1. ^ "Florida Senators". December 29, 2016. Archived from the original on December 29, 2016. Retrieved April 6, 2021.
  2. ^ "Spessard Lindsey Holland - Florida Department of State". dos.myflorida.com. Retrieved August 3, 2021.
  3. ^ "The Progressive Conservative". Florida Historical Society. Retrieved August 3, 2021.
  4. ^ a b c d e f g h i j k l m n o Stone, Spessard (2002) "An Extraordinary Floridia: A Profile of Spessard Lindsey Holland," Sunland Tribune: Vol. 28 , Article 8. Available at: https://scholarcommons.usf.edu/sunlandtribune/vol28/iss1/8
  5. ^ a b "Spessard L. Holland Dies at 79; Former Senator From Florida". The New York Times. New York City. November 7, 1971. Retrieved July 7, 2017.
  6. ^ "Holland Bartow Birthplace and Present Home". The Polk County Record. March 1, 1940.
  7. ^ "BARTOW LOOKS INTO CAREER OF NATIVE SON". The Polk County Record. March 1, 1940. p. 2.
  8. ^ Evans, Jon S. (2011). "Weathering the Storm: Florida Politics during the Administration of Spessard L. Holland in World War II (thesis)". Florida State University Libraries. Retrieved September 4, 2021.
  9. ^ Evans, Jon S. (2011). "Weathering the Storm: Florida Politics during the Administration of Spessard L. Holland in World War II (thesis)". Florida State University Libraries. p. 35.
  10. ^ Evans, Jon S. (2011). "Weathering the Storm: Florida Politics during the Administration of Spessard L. Holland in World War II (thesis)". Florida State University Libraries. pp. 75–76.
  11. ^ Evans, Jon S. (2011). "Weathering the Storm: Florida Politics during the Administration of Spessard L. Holland in World War II (thesis)". Florida State University Libraries. p. 109.
  12. ^ Hobbs, Tameka (2004). "Hitler Is Here": Lynching in Florida during the Era of World War II.
  13. ^ Evans, Jon S. (2011). ""Weathering the Storm: Florida Politics during the Administration of Spessard L. Holland in World War II (thesis)"". Florida State University Libraries. pp. 109–110.
  14. ^ Evans, Jon S. (2011). ""Weathering the Storm: Florida Politics during the Administration of Spessard L. Holland in World War II (thesis)"". Florida State University Libraries. p. 136.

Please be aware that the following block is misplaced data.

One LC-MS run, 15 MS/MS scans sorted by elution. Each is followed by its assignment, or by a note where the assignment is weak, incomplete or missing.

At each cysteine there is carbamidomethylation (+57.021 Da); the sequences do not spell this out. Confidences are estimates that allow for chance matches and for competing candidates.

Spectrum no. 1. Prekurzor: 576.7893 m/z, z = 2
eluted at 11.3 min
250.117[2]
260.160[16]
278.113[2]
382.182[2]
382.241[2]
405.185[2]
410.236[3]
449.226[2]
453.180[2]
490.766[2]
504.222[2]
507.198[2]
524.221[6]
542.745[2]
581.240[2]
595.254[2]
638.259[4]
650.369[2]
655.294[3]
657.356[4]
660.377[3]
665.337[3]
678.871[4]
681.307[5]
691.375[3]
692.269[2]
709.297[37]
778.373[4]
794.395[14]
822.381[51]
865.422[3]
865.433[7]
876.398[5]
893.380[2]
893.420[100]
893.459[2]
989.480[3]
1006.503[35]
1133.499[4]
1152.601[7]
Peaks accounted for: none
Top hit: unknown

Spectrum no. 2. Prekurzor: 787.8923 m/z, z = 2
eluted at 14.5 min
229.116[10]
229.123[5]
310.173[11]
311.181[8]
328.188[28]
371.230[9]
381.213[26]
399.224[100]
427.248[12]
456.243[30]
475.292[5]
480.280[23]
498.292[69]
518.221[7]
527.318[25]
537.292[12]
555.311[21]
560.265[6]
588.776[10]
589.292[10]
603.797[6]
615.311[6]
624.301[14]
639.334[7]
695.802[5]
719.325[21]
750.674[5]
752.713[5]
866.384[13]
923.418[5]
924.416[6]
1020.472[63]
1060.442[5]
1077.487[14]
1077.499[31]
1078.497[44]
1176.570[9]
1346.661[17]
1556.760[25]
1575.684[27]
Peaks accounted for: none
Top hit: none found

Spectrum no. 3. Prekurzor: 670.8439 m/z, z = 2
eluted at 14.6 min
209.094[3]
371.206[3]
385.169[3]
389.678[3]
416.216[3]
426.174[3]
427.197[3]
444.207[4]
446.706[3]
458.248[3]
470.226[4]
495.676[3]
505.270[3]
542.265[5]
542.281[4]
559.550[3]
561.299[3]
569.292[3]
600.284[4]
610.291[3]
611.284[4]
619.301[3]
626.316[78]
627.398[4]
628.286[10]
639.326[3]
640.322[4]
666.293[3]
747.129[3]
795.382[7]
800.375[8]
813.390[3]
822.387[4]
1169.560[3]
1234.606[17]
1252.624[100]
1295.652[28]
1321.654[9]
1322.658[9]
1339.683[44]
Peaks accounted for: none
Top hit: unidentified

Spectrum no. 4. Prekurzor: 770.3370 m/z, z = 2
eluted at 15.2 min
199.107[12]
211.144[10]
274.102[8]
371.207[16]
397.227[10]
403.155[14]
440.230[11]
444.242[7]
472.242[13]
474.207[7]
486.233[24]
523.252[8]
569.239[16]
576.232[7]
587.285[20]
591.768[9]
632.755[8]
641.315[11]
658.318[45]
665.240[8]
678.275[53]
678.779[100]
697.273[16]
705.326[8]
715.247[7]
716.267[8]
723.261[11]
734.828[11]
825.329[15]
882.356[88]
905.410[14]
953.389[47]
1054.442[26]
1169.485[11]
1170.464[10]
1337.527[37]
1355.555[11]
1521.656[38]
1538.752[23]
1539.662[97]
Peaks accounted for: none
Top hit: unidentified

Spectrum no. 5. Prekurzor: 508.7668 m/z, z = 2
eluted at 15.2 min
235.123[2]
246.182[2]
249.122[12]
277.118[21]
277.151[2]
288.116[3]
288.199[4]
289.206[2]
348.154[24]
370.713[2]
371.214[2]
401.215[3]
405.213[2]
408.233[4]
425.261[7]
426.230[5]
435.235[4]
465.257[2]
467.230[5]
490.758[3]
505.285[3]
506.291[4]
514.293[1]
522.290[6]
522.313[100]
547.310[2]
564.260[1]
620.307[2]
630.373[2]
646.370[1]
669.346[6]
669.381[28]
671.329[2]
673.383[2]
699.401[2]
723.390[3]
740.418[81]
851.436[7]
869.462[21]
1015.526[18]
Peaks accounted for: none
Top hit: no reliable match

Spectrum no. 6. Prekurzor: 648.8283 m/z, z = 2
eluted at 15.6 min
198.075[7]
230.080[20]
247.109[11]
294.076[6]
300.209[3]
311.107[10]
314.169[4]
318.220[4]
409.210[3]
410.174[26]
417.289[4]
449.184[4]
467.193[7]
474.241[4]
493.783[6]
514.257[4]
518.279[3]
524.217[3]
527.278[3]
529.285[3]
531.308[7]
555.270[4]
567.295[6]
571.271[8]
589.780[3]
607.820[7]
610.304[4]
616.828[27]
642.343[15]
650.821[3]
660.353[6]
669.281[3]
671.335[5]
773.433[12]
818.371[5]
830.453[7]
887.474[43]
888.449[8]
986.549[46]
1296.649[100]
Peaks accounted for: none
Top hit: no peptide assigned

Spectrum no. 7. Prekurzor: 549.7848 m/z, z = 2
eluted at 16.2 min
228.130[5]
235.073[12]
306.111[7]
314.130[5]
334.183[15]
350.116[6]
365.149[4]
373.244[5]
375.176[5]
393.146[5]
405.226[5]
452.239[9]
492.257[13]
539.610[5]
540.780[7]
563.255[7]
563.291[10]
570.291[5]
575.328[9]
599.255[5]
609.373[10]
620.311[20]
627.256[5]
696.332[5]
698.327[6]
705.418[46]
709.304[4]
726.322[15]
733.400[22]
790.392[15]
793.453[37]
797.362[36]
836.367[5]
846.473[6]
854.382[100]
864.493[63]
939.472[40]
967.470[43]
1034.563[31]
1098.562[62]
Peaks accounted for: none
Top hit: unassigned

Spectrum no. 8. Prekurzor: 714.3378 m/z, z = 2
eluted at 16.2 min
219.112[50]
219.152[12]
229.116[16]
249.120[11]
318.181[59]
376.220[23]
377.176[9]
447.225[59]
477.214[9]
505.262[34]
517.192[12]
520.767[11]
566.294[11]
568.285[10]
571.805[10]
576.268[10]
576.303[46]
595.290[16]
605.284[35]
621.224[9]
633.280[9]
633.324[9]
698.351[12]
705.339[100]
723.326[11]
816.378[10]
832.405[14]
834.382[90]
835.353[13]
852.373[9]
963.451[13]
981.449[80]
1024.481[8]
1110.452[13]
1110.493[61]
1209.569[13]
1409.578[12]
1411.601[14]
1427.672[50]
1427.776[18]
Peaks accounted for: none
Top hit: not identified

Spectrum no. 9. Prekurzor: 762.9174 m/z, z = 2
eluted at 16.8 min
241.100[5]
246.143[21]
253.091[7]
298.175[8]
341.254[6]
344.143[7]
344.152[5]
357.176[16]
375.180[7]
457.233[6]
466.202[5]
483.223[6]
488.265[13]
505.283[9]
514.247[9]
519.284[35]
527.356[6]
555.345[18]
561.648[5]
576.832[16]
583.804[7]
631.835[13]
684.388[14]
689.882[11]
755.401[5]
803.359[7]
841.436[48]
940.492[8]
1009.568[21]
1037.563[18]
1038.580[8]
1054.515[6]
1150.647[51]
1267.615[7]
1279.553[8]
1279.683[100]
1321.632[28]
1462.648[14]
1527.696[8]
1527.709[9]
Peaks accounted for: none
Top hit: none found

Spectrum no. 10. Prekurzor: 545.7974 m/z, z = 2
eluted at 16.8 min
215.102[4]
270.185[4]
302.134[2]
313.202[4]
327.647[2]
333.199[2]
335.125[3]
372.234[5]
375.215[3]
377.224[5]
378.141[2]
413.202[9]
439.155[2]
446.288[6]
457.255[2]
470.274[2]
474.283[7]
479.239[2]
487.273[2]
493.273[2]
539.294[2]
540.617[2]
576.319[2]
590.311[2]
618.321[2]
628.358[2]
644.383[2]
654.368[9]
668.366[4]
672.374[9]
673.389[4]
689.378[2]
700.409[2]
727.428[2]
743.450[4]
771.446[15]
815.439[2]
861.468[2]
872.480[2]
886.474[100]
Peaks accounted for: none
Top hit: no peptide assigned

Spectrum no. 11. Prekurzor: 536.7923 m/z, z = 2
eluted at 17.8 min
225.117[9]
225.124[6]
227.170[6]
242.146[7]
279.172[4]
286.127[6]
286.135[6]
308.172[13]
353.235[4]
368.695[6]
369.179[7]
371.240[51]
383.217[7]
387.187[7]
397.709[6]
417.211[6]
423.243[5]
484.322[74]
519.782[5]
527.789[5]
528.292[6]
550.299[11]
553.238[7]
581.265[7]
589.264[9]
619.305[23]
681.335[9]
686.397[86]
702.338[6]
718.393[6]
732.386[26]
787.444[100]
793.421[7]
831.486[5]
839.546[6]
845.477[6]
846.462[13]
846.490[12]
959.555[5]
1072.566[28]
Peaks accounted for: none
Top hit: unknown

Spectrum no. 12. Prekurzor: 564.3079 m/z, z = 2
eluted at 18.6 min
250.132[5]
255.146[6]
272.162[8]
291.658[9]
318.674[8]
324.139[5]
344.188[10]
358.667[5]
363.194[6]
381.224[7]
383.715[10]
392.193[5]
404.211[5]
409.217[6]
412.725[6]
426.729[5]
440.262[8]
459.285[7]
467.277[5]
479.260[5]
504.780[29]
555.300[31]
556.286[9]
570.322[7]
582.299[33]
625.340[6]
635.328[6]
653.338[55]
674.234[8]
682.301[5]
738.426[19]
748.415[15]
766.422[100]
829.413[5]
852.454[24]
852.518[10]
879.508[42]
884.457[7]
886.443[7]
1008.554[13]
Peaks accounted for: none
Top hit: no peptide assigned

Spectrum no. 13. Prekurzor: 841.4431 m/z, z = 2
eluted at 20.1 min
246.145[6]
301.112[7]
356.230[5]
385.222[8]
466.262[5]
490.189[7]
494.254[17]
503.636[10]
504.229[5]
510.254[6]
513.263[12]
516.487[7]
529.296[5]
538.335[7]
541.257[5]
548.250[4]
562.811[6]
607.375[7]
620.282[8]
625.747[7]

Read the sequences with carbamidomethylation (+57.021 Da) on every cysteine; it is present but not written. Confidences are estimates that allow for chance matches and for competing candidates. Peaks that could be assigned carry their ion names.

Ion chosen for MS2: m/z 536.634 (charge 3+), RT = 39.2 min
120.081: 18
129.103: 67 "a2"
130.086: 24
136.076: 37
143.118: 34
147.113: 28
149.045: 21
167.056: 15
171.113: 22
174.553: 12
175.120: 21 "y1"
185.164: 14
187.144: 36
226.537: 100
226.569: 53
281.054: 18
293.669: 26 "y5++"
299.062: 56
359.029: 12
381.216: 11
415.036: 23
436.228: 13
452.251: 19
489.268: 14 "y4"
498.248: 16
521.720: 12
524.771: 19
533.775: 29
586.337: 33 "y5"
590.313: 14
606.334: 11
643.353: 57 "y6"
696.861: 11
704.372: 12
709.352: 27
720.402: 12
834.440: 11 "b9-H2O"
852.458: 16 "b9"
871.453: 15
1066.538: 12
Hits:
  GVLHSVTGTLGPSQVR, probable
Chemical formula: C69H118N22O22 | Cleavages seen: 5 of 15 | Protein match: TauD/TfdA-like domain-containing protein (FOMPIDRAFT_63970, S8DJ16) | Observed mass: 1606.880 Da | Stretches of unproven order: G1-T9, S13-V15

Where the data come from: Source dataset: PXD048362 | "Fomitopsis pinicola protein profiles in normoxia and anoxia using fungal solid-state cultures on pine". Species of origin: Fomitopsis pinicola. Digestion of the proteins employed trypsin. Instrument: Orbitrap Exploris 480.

15. ^ a b White, Gary (December 7, 2016). "Chidren adjusted to changes on the home front as WW II started". The Ledger. Retrieved September 15, 2021.
  16. ^ a b c Evans, Jon S. (2011). "Weathering the Storm: Florida Politics during the Administration of Spessard L. Holland in World War II (thesis)". Florida State University Libraries.
  17. ^ Evans, Jon S. (2011). "Weathering the Storm: Florida Politics during the Administration of Spessard L. Holland in World War II (thesis)". Florida State University Libraries. pp. 154–161.
  18. ^ a b c "Spessard Holland". Florida Veterans' Hall Of Fame Society. Retrieved July 26, 2021.
  19. ^ "Our Campaigns - FL US Senate Race - Nov 05, 1946". Our Campaigns. Retrieved September 1, 2021.
  20. ^ "Our Campaigns - FL US Senate Race - Nov 04, 1952". Our Campaigns. Retrieved September 1, 2021.
  21. ^ "HR. 7999. STATEHOOD FOR ALASKA". govtrack.
  22. ^ "S. 50. STATEHOOD FOR HAWAII: PASSAGE". govtrack.
  23. ^ "Spessard Holland". Creating Alaska. Retrieved September 25, 2021.
  24. ^ Billy Hathorn, "Cramer v. Kirk: The Florida Republican Schism of 1970", Florida Historical Quarterly (April 1990), p. 419
  25. ^ "Mary Holland a Political Force". The Ledger. August 19, 2009. Retrieved September 15, 2021.
  26. ^ "Spessard Holland Iii (1955–2014)". Tallahassee Democrat. August 6, 2014.
  27. ^ https://www.phideltaphi.org/search/search.asp?bst=lindsey+holland&cdlGroupID=&txt_state=&txt_country=
  28. ^ "Van Fleet Writes Praising Holland". The Polk County Record. March 1, 1940. Retrieved September 3, 2021.
  29. ^ "Spessard Holland Was Typical American Boy". The Polk County Record. March 1, 1940. Retrieved August 23, 2021.

Finley, Keith M. Delaying the Dream: Southern Senators and the Fight Against Civil Rights, 1938–1965 (Baton Rouge, LSU Press, 2008).

Party political offices Preceded byFred P. Cone Democratic nominee for Governor of Florida1940 Succeeded byMillard Caldwell Preceded byCharles O. Andrews Democratic nominee for U.S. Senator from Florida(Class 1)1946, 1952, 1958, 1964 Succeeded byLawton Chiles Political offices Preceded byFred P. Cone Governor of Florida1941–1945 Succeeded byMillard F. Caldwell U.S. Senate Preceded byCharles O. Andrews U.S. senator (Class 1) from Florida1946–1971 Served alongside: Claude Pepper, George Smathers, Edward J. Gurney Succeeded byLawton Chiles